Just hours after the conclusion of last night’s game 5 of the World Series between the Phillies and the Yankees some 5,100 bus, trolley, subway, and mechanics belonging to Transport Union Workers Union Local 234 in Philadelphia walked off the job, idling a significant portion of southeastern Philadelphia’s transit service affecting 450,000 riders per day and having significant negative economic and safety implications.
Well, at least they were kind enough to honor the wishes of elected officials who, according to published reports, asked them not to go on strike while the World Series was in town. The Philadelphia Inquirer noted that the Governor himself noted that a strike during the Series would give the City "a little bit of a black eye" while national attention was focused on the City. Perhaps he had fear of another "the Bronx is burning" moment occurring.
So now residents of Philadelphia and the southeast corner can take consolation in the fact that people around the nation aren’t tuned into the imbalance of power that exists in Pennsylvania in regards to its transit unions. They hold all of the cards and can shut the system down to get what they want. It just happened four years ago in Philadelphia when the system was idled for a week. It has come precariously close here in Pittsburgh until the intervention of elected officials and national unions prevented a strike, only by caving in to union demands.
Pennsylvania needs to get out of the small minority of states that allow transit workers to go on strike. That likely won’t happen. So here’s what should be done: the Governor’s own Transportation Funding and Reform Commission report from three years ago said that SEPTA (and PAT) should be required to "evaluate competitive contracting" in transit service "at least one every four years in concert with the expiration of labor contracts". That would allow private operators to bid and compete against the public sector unions for the right to provide service. Not surprisingly, the Transit Workers Union wants to try to erase provisions in the current labor contract that allow for outside contractors to do repair and maintenance work on vehicles.
How outrageous! TWU workers want it all and then some. Consider that the state legislature just permitted Philadelphia to increase its sales tax another point in order to fund its anemic pensions, much of which is likely a result of over-promises to unions. For a City that has now accounted for a significant share of all transit strikes since 2000, the Governor does not need to worry about the City getting a black eye-it already has one.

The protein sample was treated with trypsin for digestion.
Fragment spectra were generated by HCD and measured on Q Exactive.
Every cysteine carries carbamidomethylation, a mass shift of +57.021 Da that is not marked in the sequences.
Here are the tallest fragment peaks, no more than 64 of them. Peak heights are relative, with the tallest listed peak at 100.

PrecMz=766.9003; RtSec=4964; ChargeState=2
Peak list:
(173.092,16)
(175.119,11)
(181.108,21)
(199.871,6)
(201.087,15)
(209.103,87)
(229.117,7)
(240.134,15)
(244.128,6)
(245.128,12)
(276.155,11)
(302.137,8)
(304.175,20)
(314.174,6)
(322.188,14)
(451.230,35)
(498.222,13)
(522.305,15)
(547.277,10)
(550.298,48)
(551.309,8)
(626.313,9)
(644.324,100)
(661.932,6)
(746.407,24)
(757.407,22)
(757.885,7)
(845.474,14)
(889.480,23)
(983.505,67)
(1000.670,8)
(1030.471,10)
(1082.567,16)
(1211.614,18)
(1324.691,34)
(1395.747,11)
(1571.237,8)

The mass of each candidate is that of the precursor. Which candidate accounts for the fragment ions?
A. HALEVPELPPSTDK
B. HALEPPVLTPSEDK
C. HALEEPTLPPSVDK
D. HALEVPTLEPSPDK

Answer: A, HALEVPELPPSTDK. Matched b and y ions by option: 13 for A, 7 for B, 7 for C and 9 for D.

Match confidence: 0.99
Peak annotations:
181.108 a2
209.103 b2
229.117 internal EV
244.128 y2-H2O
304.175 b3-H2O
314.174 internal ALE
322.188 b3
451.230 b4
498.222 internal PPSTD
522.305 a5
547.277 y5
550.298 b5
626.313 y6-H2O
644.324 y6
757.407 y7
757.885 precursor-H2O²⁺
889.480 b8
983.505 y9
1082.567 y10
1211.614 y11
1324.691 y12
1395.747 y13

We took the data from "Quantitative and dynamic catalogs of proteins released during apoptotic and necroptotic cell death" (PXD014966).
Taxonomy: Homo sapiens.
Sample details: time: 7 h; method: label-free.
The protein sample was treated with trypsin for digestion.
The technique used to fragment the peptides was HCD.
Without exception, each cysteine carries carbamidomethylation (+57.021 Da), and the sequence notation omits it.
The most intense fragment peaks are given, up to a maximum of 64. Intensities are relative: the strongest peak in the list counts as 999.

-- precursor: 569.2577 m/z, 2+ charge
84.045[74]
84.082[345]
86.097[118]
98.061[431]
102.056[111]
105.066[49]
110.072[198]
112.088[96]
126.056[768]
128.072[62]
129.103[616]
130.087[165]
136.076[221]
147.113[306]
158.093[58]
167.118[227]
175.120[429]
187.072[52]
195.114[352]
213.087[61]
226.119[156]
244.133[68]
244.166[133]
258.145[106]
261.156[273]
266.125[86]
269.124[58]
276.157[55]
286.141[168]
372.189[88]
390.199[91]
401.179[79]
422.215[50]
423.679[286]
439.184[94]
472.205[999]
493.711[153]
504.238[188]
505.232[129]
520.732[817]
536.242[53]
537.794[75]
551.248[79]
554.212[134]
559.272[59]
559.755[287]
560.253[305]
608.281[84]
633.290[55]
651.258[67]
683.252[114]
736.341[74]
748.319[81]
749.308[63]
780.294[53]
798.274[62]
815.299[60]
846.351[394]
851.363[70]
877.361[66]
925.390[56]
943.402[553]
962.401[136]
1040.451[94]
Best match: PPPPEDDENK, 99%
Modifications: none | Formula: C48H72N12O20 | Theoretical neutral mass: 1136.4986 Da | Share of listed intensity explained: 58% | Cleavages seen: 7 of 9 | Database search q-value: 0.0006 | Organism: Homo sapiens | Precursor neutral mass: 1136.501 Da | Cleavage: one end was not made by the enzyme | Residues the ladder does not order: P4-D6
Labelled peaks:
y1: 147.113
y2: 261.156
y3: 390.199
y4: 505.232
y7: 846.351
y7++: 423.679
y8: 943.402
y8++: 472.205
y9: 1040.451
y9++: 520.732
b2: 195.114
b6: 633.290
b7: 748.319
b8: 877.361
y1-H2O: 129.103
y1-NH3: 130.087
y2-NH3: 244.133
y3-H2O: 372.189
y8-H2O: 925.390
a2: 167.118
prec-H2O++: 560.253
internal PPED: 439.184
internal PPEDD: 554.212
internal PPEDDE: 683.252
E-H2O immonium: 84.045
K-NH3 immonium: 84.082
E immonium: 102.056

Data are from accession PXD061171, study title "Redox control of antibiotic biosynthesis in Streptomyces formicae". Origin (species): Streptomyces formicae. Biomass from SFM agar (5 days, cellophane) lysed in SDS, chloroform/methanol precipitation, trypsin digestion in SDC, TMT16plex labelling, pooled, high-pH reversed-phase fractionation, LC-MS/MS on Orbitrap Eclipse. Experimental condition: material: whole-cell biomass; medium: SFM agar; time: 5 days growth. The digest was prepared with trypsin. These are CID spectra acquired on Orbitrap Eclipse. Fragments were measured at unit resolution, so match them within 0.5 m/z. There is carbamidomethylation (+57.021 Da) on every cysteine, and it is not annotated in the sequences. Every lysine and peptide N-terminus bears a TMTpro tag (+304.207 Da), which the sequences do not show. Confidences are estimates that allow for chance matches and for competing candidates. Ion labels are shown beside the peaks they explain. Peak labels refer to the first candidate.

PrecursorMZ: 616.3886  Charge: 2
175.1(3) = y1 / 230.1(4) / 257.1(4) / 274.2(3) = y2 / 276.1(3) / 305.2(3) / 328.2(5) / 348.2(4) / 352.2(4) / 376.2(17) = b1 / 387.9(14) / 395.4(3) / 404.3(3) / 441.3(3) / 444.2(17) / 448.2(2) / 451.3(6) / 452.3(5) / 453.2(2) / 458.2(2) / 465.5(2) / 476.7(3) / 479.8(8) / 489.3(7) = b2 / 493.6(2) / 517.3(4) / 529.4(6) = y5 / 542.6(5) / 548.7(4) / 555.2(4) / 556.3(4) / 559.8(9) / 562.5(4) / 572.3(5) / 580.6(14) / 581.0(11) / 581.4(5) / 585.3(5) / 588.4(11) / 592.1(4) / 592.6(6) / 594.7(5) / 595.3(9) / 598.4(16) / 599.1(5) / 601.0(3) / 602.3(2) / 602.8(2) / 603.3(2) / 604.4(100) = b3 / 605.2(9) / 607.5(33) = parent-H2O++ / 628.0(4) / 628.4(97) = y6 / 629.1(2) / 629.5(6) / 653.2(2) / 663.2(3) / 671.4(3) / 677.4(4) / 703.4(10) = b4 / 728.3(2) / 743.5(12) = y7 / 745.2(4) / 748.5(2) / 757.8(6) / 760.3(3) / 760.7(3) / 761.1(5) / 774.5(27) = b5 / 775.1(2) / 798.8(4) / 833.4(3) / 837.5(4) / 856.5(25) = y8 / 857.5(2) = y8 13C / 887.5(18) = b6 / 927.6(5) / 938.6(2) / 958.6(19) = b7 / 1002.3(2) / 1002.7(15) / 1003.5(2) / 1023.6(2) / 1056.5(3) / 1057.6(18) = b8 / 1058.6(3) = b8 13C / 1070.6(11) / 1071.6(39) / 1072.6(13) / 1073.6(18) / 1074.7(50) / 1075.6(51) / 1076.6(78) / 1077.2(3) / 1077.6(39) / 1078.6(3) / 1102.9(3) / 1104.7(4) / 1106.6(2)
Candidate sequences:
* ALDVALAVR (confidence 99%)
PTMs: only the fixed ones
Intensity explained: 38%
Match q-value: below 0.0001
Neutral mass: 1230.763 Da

The state and the City of Pittsburgh are prepared to lean a bit harder on the non-profit sector in order to shore up their spending plans. The state wants to extend the sales tax to tickets sold to cultural attractions like the zoo, ballet, and museums and the City wants to enact a host of new fees and charges on things like hospital admissions, college and university students, and water use by large non-profits to provide some $10 to $15 million per year for its pension costs.
Of course, none of the targeted parties like the idea. On the sales tax, various officials noted "The cost of tickets is a big factor. Adding on an additional tax can only hurt attendance in the short term and the long term"…"this proposal would only place an additional burden on us. We definitely feel it could adversely impact our visits"… "Honest, this proposal has come entirely out of the blue, without any prior discussion, and that is what we find so puzzling." Hmm. Wonder if any of the affected venues in Allegheny County would like to get the input of businesses that have been collecting the extra 1 percent sales tax that has gone to support many cultural and recreational attractions helped through the Regional Asset District. That proposal came out of the blue as well: no public meetings, no referendum, and no broad based discussion. It was sold as having minimal impact on business but that has not been the case.
On the City proposal, one quote stands out: "UPMC has always supported the city". The region’s largest employer was a big contributor to the voluntary Public Service Fund and the major driver behind the Pittsburgh Promise. Perhaps they thought that would be enough to convince the City to avoid talk of more fees and charges aimed at the non-profit sector. But not so: instead the non-profit giant’s enabling act has not prevented the City for searching for even more money,
Is there a glimmer of hope for these organizations? Perhaps, but not in this corner of the state. Another news article today pointed out that the County wants to build a package of consistent and recurring revenues for its budget, including "$4 million from contributions by nonprofits to county finances". Is it time for the non-profit community to take a stand?
Here’s where we rather impolitely say "told you so." Back during the debate over funding for new stadiums, we pointed out that Pittsburgh was a small market team with little television revenue and did not have a history of being a "baseball" town in the manner of St. Louis with its strong attendance record in the old Busch Stadium or, to a lesser extent, Cincinnati. Thus, we argued that a new ballpark in Pittsburgh would not end the Pirates’ weak attendance or generate significant gains in TV money. So, unless the team owners showed a willingness to roll the dice and spend a lot of money beyond the team’s near term earning potential, mediocrity or futility on the field would continue.
And as it turns out, that has been the result.
But what is worse, during the debate over spending hundreds of million in tax dollars for the new ballpark, we were told that great economic benefits would accrue to the region with stronger job and income gains. That claim turned out to be as fatuous as the assurance that the team would be pennant contenders in the new ballpark. Indeed, private sector jobs in the region are now 30,000 below their 2001 level. Jobs remained below the 2001 level until 2008 when they barely managed to struggle back to the seven year earlier reading.